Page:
Gerry Schum presents videotapes at Documenta 5 in Kassel and at the Venice Biennale.

Great Britain
The House Gallery in London presents 60 TV, the first video installation by David Hall and Tony Sinden, in the exhibition "A Survey of the Avant-Garde in Britain" (including objects, performances, films, and conceptual works).

Environments and other forms of video art are presented in galleries, museums, theaters, and specialized centers, including the American cultural centers in Tokyo and Kyoto, Sony headquarters, the underground cinémathèque, the Maki, Tamura, and Shirbakaba Galleries in Tokyo, the 16 and Art Core Galleries and the National Museum of Modern Art in Kyoto.

United States
Creation of the California Art Institute (CalArts), with a teaching program specialized in multimedia performance. Personal initiatives of artists such as John Baldessari, Mike Kelley, and Paul McCarthy are encouraged.

The Everson Museum in Syracuse organizes a Douglas Davis show including videotapes and projects for communication by television.

Ed Emshwiller's Scape Mates, a complex mix of computer drawings and tapes of actors, is produced in the laboratories of WNET-TV.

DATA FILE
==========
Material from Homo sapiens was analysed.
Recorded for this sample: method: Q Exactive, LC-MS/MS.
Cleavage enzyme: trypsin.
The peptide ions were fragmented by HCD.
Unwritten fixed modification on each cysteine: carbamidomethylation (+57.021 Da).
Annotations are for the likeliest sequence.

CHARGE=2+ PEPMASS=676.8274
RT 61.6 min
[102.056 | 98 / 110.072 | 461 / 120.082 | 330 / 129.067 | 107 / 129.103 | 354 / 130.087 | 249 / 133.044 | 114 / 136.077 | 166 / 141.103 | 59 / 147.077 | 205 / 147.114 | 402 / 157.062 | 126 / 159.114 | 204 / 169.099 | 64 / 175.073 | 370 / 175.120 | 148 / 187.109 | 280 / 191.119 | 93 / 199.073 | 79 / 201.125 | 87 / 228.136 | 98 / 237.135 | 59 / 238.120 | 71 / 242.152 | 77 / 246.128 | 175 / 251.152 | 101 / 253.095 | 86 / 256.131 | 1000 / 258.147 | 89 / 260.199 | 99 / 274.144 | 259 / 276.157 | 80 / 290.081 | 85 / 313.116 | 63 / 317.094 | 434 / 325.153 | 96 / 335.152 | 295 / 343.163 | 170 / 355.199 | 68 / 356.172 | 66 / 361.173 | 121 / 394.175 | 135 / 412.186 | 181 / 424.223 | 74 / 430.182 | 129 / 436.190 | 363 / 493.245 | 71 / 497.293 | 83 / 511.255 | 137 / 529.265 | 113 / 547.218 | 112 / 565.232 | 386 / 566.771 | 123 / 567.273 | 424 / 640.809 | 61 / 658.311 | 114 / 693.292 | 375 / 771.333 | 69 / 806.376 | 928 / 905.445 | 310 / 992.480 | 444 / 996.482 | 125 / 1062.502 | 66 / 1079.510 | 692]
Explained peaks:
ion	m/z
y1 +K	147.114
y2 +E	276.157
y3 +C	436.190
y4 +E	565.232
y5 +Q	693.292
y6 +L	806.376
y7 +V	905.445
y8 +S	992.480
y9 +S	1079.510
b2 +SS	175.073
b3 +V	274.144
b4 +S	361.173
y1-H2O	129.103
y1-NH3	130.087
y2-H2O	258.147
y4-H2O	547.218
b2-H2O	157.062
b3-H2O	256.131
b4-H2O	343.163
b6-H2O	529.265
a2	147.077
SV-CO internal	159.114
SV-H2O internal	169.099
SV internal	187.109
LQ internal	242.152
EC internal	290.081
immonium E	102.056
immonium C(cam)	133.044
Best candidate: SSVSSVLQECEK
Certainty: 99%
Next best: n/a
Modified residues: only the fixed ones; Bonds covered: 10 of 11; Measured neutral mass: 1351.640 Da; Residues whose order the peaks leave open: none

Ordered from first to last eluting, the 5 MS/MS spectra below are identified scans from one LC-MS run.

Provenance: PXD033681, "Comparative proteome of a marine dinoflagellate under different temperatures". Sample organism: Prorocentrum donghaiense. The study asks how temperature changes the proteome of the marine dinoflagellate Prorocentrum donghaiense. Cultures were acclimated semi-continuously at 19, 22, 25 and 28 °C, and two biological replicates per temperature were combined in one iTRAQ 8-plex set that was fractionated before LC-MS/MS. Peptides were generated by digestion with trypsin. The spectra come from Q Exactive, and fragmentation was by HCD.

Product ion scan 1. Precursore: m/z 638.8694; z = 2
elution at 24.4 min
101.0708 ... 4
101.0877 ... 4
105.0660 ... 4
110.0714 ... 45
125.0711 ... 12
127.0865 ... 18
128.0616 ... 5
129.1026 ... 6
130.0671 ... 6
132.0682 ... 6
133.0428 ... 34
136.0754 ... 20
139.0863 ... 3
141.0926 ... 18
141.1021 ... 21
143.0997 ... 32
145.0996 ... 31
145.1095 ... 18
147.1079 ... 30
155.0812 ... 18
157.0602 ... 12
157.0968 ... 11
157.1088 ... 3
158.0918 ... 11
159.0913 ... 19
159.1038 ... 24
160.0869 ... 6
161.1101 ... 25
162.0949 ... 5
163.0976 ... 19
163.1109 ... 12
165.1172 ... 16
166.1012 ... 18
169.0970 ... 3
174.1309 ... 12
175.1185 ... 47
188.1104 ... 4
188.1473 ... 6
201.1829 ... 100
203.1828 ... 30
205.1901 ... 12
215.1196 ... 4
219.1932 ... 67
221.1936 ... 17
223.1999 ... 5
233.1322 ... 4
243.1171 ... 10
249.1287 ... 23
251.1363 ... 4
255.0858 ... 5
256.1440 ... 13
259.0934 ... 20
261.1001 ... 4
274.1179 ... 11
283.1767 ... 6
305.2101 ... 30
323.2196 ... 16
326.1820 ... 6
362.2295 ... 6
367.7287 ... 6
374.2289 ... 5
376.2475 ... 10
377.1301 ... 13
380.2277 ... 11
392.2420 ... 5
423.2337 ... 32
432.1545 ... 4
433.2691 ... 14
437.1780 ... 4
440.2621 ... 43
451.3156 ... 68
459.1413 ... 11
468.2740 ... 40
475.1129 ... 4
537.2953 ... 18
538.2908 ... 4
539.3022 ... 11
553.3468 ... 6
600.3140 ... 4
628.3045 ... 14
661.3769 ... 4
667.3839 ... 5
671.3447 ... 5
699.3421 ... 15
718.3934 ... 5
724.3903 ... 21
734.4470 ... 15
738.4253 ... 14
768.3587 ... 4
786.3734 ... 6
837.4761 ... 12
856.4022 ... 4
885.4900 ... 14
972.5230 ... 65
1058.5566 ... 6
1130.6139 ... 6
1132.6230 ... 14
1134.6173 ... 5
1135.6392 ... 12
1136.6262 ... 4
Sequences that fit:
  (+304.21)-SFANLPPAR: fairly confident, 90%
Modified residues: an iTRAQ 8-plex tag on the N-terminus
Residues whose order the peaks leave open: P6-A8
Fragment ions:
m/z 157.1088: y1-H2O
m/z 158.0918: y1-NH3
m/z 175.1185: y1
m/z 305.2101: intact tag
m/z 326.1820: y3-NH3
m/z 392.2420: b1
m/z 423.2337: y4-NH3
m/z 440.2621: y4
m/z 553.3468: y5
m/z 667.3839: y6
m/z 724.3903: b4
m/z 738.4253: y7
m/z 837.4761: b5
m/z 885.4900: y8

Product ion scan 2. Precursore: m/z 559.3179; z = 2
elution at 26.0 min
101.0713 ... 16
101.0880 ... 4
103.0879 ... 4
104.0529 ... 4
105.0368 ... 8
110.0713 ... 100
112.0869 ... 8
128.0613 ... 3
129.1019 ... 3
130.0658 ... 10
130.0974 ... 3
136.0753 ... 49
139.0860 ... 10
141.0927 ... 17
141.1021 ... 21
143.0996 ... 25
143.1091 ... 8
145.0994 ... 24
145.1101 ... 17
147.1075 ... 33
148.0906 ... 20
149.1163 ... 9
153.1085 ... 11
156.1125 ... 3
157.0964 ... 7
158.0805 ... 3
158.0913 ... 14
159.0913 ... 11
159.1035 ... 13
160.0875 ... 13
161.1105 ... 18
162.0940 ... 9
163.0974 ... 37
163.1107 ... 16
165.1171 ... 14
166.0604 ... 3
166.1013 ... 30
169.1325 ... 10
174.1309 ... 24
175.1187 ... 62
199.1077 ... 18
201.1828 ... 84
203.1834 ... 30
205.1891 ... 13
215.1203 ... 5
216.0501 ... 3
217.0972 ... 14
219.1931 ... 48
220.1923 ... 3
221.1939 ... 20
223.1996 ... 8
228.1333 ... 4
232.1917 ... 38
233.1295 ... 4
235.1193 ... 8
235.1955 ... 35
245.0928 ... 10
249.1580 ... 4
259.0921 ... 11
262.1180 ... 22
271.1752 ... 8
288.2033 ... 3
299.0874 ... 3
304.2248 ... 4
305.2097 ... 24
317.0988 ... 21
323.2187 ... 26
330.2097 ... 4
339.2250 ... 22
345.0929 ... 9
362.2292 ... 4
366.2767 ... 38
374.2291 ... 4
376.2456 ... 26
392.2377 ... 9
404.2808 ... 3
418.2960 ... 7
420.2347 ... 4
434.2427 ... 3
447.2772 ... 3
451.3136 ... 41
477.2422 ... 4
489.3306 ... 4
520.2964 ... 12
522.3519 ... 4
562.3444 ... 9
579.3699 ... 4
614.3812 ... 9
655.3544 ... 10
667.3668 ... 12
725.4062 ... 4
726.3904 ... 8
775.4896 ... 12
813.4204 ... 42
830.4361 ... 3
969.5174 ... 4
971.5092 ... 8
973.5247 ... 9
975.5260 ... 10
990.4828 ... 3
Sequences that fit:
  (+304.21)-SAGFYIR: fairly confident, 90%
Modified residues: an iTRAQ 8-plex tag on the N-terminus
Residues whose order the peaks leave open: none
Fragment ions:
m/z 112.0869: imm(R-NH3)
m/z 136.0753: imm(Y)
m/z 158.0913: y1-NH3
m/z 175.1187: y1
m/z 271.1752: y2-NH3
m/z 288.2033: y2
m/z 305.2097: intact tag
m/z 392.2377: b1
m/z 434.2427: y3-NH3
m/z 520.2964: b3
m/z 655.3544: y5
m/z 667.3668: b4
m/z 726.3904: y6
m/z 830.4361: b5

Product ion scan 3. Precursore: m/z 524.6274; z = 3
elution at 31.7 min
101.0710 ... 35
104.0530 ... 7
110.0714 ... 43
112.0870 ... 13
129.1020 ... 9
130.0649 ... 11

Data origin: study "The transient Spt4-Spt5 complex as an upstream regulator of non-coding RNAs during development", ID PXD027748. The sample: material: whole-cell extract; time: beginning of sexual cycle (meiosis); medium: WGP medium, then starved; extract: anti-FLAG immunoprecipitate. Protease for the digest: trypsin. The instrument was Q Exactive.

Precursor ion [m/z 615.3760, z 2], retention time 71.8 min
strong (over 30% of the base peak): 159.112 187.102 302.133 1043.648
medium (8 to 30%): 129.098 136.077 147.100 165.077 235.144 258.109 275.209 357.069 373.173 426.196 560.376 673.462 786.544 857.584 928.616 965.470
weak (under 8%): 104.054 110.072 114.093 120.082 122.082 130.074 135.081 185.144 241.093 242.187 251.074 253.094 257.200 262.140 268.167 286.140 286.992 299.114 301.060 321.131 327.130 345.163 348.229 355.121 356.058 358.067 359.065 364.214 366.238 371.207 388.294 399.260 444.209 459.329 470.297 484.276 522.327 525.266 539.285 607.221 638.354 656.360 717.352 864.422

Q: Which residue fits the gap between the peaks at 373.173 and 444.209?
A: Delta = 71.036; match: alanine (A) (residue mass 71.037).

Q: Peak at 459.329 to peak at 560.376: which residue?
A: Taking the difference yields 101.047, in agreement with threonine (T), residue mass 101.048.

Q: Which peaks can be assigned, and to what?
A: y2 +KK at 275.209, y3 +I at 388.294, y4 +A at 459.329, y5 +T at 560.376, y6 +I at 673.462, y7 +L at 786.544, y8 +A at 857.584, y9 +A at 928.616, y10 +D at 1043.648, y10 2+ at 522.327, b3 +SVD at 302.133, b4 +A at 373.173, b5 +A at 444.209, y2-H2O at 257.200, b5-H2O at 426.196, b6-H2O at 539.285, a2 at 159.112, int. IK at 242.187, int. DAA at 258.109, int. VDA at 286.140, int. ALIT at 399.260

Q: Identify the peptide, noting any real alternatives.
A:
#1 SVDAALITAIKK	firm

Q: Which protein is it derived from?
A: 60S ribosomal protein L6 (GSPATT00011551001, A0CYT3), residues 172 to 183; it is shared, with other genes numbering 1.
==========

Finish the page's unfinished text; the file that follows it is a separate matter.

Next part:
The first major video exhibition in Austria, "Trigon: Audiovisuelle Botschaften," organized by Austria, Italy, and Yugoslavia, is held in Graz. Ii features works by Austrian, Italian, and Yugoslav artists, American video retrospectives, and video workshops.

In Antwerp, Flor Bex opens a video department at the Internationaal Cultureel Centrum (ICC), which then becomes the main center for video production and distribution in Belgium (and Europe).

Peter Beyls begins his projects for televisions, involving the generation of abstract images with analog computers, with the installation TV Tower at the IPEM in Ghent.

First contacts between Raymond Zone of the Video Chain group, which has one of the first studios in Belgium, and Jacques Lennup, Jacques Lizène, and Jacques-Louis Nyst (December).

"Canada Trajectoires 73" festival at the ARC, Musée d'Art Moderne de la Ville de Paris (curator, Suzanne Pagé): painting, sculpture, installations, ceramics, video, and film. Video artists include Joseph Bodolai, Robert Bowers, Gilles Chartier, Stephen Cruse, Ernest Gusella, Robert Lewis, Tom Sherman, Lisa Steele, and Jane and Walter Wright. Presentation of the Vidéographe, a department of the National Film Board of Montreal, which functions as a workshop permitting the French public not only to view tapes but also to experiment with video equipment (14 June-15 August).